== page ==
After entering the Intensive Care Unit at Maimonides, I was fuckin scared. I was in a jail. One chair, a window to look out at random buildings and ceilings, a sink that was so far from me, and my commode (my own toilet seat). I was locked up. Machines and wires were attached to my body monitoring my heart rate, pulse, blood pressure, and other nonsense. Moving an inch or two would make the machines yell the fuck outta me. It was annoying to hear the beeping noises all the time. I couldn't walk out because of this and was confined to my bed 24/7.

I lived in this ICU room for a month or so, but it felt like 10 years. Everyday around the hours between 5-7 am, I would get blood drawn and do a weigh-in to see if the water pill (supposed to get rid of the excess water in my body) was working. I was always cranky when doctors would try to get blood from me. What I've learned from the experience is that doctors are not good at drawing blood. This is a fact. Especially the resident doctors. Fucking poking me like it was their job. And at desperate times, they would draw blood from my artery, which is probably the most painful place to get blood drawn. I had bruises everywhere because of the constant failure to find a vein. My IV line would never cooperate and would have to be changed almost every other day. I've had IV lines placed on both arms, hands, and even feet! This one crazyass doctor told me casually, "If anything, we'll just put an IV line on your neck." And just try to visualize this statement as if nothing's wrong with it. Yeah, that's how the doctor spoke. At that instant, I called my mother crying like a baby, telling her that this one crazy doctor was going to put an IV on my neck! Thank God it never happened.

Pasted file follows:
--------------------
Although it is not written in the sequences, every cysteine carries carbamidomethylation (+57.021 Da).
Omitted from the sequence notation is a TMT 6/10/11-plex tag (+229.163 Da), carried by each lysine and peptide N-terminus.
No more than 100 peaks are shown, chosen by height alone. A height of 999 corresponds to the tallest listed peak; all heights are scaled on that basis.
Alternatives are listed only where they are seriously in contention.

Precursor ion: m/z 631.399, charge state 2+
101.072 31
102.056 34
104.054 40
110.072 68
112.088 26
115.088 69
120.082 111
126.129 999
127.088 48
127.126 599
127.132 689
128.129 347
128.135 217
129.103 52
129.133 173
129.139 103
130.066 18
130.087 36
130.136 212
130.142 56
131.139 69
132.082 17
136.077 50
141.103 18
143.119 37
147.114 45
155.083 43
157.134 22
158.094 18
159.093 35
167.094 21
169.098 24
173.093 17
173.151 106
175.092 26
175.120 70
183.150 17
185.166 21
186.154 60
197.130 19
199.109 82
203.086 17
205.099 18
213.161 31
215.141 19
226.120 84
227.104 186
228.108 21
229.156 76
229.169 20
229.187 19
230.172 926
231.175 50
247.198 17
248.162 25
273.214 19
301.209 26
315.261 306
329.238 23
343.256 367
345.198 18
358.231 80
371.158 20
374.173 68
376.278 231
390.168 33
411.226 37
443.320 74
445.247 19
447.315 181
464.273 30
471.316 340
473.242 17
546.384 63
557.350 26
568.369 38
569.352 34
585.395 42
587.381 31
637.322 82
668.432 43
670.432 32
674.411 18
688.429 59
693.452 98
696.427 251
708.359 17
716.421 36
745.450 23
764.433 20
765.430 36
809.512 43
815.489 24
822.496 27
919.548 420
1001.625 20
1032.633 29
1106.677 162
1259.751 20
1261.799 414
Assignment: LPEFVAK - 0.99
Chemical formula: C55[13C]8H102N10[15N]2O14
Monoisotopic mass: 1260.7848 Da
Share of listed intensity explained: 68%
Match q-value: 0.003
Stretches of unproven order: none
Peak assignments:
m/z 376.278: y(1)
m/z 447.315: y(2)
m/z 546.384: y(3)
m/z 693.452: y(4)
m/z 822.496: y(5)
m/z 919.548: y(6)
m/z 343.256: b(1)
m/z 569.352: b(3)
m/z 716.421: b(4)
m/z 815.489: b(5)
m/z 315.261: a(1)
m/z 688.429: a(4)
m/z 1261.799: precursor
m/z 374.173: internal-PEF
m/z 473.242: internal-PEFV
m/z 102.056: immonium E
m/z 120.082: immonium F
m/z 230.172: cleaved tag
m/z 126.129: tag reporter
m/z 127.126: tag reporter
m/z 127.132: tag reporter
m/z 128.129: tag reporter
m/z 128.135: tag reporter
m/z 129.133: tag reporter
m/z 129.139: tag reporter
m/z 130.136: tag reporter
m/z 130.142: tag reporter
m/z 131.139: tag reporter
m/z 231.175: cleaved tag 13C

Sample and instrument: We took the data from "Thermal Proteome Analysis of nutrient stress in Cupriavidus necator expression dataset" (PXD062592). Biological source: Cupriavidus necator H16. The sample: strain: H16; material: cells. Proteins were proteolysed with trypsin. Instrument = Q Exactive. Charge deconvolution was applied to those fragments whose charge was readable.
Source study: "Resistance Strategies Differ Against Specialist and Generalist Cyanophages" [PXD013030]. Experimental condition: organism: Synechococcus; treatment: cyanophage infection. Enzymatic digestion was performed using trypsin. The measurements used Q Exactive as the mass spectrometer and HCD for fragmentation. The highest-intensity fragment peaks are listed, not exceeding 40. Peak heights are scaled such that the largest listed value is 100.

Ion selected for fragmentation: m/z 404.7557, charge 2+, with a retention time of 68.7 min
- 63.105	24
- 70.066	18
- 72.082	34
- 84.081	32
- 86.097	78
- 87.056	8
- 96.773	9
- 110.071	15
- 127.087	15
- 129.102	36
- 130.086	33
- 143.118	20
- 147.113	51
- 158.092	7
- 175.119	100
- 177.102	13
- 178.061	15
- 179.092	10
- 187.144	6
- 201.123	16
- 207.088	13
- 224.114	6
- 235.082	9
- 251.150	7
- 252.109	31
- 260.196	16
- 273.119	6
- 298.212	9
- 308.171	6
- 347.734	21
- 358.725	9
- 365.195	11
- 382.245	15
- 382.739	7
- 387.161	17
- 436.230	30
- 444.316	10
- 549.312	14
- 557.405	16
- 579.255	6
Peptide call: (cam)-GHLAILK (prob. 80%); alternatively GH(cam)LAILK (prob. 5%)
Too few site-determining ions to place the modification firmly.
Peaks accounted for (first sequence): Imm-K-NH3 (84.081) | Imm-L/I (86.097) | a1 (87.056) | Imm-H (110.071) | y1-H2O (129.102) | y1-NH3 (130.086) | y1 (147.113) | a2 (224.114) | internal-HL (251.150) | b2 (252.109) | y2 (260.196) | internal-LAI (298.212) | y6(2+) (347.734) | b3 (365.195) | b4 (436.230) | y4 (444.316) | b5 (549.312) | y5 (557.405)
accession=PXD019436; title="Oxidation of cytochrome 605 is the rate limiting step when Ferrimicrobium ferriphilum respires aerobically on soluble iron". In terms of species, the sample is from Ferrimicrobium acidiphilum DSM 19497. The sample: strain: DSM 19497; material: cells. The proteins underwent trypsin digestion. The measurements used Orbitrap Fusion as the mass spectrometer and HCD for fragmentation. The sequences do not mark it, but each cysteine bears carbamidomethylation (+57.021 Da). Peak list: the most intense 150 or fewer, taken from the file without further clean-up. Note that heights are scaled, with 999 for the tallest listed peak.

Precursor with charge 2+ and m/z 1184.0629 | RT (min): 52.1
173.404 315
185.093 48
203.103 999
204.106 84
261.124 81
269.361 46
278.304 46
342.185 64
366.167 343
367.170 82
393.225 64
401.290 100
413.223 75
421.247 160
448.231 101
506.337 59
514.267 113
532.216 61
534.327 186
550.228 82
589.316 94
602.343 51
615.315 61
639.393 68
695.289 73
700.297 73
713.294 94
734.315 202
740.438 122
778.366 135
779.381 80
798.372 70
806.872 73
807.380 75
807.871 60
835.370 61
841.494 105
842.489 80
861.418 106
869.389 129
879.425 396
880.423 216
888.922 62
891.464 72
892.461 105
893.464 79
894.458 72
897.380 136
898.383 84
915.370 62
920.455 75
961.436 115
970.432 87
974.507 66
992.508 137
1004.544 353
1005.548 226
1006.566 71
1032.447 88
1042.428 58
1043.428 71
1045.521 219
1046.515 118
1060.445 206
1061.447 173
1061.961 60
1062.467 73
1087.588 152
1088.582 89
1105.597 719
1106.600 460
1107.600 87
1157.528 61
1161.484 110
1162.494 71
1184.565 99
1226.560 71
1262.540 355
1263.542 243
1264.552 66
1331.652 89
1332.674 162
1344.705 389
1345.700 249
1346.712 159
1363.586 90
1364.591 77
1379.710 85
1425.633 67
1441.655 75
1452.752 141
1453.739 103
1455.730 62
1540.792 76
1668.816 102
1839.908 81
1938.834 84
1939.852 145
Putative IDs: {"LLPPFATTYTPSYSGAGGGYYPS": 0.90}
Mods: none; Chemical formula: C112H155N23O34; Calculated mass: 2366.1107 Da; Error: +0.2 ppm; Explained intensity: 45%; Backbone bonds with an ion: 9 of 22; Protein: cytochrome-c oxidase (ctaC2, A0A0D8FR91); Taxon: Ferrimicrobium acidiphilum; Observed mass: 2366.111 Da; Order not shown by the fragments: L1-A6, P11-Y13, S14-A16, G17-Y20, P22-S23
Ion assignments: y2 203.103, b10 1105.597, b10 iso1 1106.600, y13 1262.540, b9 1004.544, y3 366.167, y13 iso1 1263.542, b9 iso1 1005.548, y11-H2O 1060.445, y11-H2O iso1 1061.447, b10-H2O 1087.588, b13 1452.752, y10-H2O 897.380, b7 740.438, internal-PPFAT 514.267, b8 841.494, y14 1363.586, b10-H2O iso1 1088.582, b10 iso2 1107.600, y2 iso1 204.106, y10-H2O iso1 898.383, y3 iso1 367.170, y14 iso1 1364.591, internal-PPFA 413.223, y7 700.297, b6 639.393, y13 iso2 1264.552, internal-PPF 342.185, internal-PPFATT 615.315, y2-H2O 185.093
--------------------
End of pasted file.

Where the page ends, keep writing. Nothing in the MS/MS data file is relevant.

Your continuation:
Living conditions were horrible. I was too scared to take a shit the first few days in the ICU. The curtains were my only means of privacy. And for those curtains to be closed, I had to call the nurse. Like the entire fuckin floor knew when I was taking a shit! I didn't take a real shower until my last week at the hospital. My mother would just wash me while I sat on my bed. And I remember when I actually used the floor bathroom, a nurse aide was standing outside like a guard. I told her I would be okay but instead she said, "You are not well, okay." And just stood there.

Over and over I was reminded that I was not well. Why was it that others knew how I was, and I didn't?